Odds are, you’ve already heard about the Toronto couple who are “hiding” their youngest child’s “gender” — I know I’ve seen stories about it show up in my various social media feeds dozens of times in the past couple days, and had no fewer than half a dozen people send me links or ask my opinion directly. I was even contacted for comment for an article about the family.
To be honest, I think I gave a particularly enthusiastic quote mostly because I’m very tired of this family — and any family who steps outside the mainstream in attempts to avoid or counter the bigotry therein — being so put down and criticized. That said, I don’t think it’s as simple as “everyone should do this!!!”
To start with, let’s get it clear that what Witterick and Stocker are doing isn’t “hiding Storm’s gender” or “keeping the baby’s gender a secret”: someone’s gender, like their sexuality, is something which only that person can reveal for themselves. What it seems, from the stories I’ve read (and that’s a big caveat, given how distorted a person’s life can become through the filters of media), that this family is doing is declining to assign their third child a gender of “boy” or “girl”. And while others are free, should they see Storm’s diaper being changed while out and about, to peer at the baby’s genitals and make their own assignment based on Storm’s apparent sex, they’re not revealing the baby’s phenotypical sex1, either, because in this culture, in which vagina = girl and penis = boy, to do so would be to assign the child a typical binary gender.
(Still with me? Good.)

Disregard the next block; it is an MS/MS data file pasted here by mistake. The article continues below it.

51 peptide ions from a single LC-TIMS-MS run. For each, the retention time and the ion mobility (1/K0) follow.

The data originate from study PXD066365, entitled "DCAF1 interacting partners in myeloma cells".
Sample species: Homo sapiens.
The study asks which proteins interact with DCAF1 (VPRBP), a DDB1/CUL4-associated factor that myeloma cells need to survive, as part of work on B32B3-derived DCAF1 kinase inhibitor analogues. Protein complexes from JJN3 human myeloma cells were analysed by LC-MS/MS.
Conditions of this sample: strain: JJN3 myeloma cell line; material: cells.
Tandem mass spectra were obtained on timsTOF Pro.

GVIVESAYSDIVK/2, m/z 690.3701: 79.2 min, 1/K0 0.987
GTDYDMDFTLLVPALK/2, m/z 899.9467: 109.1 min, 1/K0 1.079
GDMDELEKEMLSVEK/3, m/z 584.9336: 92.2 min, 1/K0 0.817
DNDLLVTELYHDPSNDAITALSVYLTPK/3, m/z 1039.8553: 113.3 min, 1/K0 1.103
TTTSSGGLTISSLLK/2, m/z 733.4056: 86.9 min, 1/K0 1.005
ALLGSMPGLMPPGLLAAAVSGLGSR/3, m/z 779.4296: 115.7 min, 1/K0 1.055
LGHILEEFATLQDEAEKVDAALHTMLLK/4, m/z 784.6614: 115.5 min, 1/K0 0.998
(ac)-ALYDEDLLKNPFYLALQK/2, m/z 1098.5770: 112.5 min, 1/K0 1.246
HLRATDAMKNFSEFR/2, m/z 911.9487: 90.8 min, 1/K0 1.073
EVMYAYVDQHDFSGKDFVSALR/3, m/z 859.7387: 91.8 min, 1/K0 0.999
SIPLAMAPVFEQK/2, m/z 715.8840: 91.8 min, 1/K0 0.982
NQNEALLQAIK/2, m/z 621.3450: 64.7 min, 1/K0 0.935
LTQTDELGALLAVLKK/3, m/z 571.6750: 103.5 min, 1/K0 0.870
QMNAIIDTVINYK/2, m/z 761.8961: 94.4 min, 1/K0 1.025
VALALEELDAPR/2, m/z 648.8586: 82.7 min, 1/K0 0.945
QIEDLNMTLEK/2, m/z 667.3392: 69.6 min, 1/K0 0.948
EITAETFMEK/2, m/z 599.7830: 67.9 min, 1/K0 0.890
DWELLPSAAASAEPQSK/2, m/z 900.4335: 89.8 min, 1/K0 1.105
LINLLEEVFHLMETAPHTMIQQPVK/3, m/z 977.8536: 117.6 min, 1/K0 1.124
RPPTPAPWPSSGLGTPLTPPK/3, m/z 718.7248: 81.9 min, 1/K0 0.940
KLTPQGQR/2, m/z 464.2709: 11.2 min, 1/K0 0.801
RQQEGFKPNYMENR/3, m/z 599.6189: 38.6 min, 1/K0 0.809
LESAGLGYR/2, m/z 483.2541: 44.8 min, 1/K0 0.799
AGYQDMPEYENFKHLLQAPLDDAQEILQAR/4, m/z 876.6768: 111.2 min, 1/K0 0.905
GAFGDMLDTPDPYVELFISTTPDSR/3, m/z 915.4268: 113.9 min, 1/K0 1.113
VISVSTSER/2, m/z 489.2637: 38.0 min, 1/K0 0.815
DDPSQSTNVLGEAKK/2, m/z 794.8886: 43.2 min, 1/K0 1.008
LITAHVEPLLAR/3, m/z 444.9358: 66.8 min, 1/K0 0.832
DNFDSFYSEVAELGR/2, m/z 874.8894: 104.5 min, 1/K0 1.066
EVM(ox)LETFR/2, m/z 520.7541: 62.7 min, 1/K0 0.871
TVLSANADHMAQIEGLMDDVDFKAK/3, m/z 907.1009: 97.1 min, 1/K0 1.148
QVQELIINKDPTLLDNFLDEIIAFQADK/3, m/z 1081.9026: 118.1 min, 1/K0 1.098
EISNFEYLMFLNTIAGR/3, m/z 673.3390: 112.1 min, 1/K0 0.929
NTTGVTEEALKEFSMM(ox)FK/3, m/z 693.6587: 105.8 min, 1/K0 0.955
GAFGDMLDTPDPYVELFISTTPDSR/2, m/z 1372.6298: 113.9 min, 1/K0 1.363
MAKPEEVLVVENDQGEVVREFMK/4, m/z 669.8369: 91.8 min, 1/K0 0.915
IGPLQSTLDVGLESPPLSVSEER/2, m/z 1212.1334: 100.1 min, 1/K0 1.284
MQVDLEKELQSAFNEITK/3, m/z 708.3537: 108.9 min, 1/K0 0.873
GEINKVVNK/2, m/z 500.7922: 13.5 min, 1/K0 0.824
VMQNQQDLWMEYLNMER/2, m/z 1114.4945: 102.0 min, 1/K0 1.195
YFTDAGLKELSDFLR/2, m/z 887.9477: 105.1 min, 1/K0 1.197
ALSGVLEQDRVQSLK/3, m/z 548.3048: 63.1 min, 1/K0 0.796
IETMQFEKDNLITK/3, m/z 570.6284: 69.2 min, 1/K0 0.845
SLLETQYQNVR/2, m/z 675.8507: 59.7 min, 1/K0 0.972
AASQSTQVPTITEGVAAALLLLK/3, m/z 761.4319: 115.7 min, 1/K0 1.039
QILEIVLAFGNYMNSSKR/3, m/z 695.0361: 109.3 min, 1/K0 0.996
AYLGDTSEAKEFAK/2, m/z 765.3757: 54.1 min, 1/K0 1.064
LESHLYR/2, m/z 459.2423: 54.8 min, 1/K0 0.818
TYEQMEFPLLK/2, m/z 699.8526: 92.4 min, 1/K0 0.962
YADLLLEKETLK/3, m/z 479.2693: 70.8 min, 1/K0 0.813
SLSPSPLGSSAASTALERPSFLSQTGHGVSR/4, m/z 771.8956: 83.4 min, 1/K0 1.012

Next: is it a good thing that they’re doing?
Aw hell, I don’t know.
What I do know is that I’ve heard some transgender people say they wish their parents had done this for them, or that all parents should, or that maybe this will help raise people’s awareness that there aren’t just two genders2. I know that as “damaging” as some people think Witticker and Stocker’s choice is, every day kids (both transgender and cisgender) are being damaged by the assigned genders and gender roles they’re forced into by a culture that cannot abide not “knowing what it is” and the parents who go along with that culture’s dictates.
I know that this is a path made easier by the fact that in most other respects, Storm accords with hir culture’s idea of the “default person” and hir family with the “default family”: apparently white, not visibly disabled, apparently middle class, the parents married and apparently cisgender, the children not adopted3. While sexism and cissexism are hardly only middle class white people’s concerns, having privilege in these areas means this family are not being questioned about race and class and sexuality and dis/ability the way a more marginalized family would likely be, which frees up time and mental energy to approach gender and sexism, and to attempt to protect their child(ren) from the worst effects thereof, in this particular, culturally disapproved, way.
I know that logistically, in the English language at least (and many, but not all, others), it’s ridiculously difficult to avoid gendered pronouns, unless we are to call a child “it”. While I very much hope, and work toward the day, that pronouns such as “ze” (or “zie”) and “ou” and a singular4 “they” are universally known and understood, the truth is that right now, they simply aren’t, and playing the pronoun-avoidance game gets wearying. All this on top of dealing every day with people who obsess over gender if it doesn’t accord with their expectations5, much less if you try to introduce a third category to their binary-believing minds, means I completely understand why it’s such a rare choice — one The Man and I don’t make, for instance.